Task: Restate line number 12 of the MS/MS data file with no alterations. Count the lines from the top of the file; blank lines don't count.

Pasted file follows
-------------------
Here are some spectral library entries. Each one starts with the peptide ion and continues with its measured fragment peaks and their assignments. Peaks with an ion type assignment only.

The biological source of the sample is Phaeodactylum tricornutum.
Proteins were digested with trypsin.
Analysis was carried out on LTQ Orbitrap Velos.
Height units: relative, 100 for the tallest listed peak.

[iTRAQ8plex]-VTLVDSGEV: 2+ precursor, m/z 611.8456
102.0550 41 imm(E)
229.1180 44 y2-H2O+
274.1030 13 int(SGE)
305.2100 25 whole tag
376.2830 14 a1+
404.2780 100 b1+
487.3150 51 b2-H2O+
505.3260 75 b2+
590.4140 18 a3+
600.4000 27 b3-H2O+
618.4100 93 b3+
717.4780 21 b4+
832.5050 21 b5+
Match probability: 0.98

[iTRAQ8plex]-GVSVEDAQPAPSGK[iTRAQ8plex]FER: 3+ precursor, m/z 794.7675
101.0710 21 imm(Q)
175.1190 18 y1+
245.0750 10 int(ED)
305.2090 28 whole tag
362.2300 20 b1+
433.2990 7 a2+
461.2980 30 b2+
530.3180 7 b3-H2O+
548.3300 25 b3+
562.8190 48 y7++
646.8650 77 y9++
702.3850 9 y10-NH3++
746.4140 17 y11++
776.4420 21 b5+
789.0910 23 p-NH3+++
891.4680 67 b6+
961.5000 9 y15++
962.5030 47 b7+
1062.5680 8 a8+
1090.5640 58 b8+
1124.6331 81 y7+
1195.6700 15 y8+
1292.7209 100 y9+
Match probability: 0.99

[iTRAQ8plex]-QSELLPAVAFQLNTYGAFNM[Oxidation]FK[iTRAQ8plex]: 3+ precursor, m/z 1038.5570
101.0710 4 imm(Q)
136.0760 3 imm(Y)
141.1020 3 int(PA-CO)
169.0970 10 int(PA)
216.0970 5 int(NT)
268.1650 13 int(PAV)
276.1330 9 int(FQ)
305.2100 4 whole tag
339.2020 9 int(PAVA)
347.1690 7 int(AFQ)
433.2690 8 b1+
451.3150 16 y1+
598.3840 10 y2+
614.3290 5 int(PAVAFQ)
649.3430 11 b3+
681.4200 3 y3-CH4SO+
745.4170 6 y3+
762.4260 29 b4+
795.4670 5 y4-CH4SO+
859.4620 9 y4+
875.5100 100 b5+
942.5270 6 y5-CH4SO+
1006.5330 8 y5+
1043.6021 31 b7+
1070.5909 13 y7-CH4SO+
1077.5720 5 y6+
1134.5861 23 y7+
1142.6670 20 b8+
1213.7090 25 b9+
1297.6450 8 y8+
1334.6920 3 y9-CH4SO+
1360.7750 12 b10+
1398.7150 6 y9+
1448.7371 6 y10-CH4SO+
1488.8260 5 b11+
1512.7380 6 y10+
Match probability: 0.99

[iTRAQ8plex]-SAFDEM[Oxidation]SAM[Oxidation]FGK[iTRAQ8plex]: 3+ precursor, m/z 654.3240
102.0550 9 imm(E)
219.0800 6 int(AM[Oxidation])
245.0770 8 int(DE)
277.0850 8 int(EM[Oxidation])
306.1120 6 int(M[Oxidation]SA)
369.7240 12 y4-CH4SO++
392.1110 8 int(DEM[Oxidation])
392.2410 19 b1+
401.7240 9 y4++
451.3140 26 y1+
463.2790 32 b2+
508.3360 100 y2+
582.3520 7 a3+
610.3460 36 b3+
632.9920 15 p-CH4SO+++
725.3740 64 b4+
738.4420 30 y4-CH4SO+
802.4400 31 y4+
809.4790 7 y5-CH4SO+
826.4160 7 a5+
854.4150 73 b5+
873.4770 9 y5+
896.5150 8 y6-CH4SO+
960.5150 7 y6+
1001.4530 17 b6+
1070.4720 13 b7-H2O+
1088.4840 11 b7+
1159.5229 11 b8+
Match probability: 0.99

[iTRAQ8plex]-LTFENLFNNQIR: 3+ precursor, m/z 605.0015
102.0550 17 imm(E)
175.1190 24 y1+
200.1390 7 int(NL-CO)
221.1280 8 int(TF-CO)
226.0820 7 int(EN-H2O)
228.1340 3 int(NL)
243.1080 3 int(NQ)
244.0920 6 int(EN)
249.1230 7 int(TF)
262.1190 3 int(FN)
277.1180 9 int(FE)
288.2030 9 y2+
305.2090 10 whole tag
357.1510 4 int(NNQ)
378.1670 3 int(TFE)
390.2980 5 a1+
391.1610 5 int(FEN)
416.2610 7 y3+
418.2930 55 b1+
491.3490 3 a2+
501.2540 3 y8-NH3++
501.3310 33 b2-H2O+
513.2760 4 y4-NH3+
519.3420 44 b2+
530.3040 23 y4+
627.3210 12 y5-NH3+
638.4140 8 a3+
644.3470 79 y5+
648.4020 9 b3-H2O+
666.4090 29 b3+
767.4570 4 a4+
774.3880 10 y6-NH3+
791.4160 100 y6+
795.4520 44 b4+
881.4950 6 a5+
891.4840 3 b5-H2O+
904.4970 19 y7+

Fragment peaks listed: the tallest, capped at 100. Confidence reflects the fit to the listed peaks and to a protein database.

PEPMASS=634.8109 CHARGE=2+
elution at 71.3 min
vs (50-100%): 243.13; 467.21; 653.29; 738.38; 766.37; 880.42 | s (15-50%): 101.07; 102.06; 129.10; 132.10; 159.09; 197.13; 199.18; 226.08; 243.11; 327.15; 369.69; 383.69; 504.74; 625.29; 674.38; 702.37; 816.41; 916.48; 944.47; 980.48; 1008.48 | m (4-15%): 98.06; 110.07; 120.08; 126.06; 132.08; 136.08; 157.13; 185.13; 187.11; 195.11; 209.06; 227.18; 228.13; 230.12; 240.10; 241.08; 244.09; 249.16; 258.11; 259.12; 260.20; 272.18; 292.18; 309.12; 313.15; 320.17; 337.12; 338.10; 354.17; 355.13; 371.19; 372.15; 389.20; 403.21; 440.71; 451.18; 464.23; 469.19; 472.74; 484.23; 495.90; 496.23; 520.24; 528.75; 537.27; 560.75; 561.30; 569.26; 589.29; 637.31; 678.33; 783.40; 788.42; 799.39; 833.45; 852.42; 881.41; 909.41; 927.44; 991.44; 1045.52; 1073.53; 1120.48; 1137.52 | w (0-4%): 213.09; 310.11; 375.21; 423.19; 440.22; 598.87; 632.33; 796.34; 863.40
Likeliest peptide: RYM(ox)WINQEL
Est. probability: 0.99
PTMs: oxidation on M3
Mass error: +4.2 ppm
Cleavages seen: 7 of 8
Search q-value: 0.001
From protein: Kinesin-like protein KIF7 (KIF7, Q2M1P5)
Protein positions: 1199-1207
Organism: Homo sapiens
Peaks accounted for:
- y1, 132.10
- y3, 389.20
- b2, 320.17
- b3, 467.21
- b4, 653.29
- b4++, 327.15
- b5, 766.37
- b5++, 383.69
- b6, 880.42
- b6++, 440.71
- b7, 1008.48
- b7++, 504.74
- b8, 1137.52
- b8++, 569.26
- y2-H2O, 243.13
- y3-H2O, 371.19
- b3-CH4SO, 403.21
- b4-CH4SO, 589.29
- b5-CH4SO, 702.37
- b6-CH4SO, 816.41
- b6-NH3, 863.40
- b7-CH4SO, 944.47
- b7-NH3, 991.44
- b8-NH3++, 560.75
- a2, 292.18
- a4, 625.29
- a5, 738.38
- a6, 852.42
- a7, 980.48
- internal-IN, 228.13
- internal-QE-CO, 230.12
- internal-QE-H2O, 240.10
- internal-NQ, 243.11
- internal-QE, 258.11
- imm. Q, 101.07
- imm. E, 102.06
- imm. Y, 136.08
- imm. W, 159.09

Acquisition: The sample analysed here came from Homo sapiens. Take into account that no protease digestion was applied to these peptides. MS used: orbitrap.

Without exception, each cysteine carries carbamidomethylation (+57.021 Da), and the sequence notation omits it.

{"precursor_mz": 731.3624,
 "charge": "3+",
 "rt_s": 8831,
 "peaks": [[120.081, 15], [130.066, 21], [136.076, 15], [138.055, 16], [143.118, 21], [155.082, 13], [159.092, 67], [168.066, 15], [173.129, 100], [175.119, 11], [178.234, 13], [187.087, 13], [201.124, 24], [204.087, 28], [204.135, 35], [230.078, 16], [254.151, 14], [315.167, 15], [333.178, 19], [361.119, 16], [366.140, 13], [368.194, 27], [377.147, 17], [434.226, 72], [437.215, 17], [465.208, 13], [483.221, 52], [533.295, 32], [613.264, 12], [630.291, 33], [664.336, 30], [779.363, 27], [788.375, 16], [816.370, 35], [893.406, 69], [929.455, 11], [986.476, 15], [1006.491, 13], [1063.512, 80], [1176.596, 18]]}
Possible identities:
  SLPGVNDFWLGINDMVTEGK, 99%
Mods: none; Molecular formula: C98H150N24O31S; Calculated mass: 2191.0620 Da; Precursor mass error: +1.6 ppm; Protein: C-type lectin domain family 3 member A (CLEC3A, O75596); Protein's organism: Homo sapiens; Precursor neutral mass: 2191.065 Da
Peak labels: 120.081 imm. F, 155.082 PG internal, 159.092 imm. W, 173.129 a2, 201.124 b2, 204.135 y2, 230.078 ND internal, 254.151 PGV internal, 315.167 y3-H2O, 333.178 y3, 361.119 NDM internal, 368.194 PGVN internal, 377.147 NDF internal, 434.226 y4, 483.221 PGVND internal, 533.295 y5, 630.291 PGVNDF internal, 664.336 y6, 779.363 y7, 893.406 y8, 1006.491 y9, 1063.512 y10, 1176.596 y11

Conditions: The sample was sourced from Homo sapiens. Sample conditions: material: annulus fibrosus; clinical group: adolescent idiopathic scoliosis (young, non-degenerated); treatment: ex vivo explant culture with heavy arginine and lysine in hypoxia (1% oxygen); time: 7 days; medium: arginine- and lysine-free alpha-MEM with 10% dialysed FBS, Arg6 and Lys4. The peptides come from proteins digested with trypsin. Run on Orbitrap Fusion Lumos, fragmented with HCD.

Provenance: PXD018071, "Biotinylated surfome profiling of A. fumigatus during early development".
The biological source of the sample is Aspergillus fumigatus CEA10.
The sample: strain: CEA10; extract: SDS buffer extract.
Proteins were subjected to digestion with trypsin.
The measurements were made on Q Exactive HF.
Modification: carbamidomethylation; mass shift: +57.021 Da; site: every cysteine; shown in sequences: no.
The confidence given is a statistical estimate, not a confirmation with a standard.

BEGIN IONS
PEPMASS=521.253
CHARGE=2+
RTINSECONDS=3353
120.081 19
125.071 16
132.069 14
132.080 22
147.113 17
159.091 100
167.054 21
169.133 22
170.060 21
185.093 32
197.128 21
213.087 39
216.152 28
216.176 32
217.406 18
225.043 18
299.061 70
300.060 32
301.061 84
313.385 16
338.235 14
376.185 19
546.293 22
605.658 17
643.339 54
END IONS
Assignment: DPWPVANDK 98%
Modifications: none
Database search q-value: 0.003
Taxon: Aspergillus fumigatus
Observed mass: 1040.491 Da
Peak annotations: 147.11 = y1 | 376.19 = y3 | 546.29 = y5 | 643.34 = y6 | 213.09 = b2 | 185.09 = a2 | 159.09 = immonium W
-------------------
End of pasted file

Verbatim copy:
404.2780 100 b1+